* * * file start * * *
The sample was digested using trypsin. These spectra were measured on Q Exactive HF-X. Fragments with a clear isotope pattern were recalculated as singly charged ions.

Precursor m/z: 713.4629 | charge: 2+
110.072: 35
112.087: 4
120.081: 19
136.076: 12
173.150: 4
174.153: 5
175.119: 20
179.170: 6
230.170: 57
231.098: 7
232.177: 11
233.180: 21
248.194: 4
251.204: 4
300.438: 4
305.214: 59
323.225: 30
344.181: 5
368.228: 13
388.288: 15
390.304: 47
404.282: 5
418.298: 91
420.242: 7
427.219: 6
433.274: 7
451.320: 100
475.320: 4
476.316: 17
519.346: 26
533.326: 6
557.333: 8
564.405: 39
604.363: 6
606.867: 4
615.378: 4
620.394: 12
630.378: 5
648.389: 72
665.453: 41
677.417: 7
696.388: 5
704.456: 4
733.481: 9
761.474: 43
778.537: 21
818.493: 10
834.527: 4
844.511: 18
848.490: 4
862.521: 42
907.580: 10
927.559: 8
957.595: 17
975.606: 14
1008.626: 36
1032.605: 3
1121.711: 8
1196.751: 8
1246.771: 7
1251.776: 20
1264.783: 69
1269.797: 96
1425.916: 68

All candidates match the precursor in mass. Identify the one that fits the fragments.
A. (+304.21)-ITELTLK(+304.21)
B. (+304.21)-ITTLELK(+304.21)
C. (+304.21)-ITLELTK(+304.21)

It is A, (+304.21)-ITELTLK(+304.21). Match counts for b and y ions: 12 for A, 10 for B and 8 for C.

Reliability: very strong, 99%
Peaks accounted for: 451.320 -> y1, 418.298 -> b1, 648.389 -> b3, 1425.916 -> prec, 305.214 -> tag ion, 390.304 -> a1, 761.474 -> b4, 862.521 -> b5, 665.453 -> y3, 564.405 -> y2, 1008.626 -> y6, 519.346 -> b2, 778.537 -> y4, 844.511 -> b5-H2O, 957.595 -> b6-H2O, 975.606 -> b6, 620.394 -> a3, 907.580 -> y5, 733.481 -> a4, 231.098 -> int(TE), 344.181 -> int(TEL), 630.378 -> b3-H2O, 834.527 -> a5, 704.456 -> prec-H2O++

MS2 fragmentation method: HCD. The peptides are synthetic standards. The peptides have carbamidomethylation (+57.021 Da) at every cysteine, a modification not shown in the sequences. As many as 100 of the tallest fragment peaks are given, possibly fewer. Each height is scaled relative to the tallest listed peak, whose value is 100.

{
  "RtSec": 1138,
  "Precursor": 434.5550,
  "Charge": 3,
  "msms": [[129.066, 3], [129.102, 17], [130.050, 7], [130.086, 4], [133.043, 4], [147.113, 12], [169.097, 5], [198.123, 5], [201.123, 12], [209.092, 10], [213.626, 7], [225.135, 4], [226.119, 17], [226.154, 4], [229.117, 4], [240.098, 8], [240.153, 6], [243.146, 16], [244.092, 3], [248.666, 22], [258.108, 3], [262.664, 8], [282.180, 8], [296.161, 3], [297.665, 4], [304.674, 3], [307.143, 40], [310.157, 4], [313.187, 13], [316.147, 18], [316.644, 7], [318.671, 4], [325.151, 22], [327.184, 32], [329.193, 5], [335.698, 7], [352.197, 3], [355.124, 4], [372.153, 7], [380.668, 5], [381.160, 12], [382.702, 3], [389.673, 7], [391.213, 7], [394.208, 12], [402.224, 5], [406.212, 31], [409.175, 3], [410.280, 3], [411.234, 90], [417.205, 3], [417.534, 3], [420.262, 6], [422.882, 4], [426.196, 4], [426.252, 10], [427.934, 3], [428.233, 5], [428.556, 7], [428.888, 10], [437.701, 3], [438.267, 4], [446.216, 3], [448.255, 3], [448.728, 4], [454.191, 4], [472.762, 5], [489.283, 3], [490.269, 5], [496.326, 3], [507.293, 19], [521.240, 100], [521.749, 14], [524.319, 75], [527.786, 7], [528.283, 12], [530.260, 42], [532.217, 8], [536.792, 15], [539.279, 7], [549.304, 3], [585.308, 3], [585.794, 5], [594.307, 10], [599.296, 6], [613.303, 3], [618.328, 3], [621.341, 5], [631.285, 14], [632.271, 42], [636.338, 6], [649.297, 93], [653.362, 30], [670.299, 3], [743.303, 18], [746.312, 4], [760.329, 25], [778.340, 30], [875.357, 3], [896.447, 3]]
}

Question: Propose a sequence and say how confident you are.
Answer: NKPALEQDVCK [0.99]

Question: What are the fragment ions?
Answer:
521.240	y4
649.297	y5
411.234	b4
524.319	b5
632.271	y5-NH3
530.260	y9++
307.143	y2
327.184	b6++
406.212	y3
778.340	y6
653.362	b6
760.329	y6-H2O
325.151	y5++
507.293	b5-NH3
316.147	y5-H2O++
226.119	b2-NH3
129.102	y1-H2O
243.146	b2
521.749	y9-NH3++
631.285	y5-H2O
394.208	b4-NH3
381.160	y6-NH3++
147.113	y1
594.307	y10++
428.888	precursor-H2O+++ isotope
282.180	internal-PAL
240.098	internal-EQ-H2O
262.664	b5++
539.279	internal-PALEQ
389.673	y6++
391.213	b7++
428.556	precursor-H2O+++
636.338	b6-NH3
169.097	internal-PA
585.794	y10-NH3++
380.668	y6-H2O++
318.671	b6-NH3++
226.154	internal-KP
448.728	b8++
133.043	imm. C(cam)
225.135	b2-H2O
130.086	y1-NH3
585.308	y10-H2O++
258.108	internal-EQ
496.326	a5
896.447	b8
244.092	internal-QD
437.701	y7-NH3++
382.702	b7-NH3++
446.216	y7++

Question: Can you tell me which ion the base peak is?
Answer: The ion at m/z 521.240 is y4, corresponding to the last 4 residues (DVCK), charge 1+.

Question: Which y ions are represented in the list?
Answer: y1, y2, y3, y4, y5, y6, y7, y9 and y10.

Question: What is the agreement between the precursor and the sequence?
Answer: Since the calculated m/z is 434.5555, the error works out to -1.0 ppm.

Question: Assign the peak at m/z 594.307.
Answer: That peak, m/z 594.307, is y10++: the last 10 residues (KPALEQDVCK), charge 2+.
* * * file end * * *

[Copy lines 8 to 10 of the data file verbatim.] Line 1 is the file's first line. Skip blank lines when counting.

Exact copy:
174.153: 5
175.119: 20
179.170: 6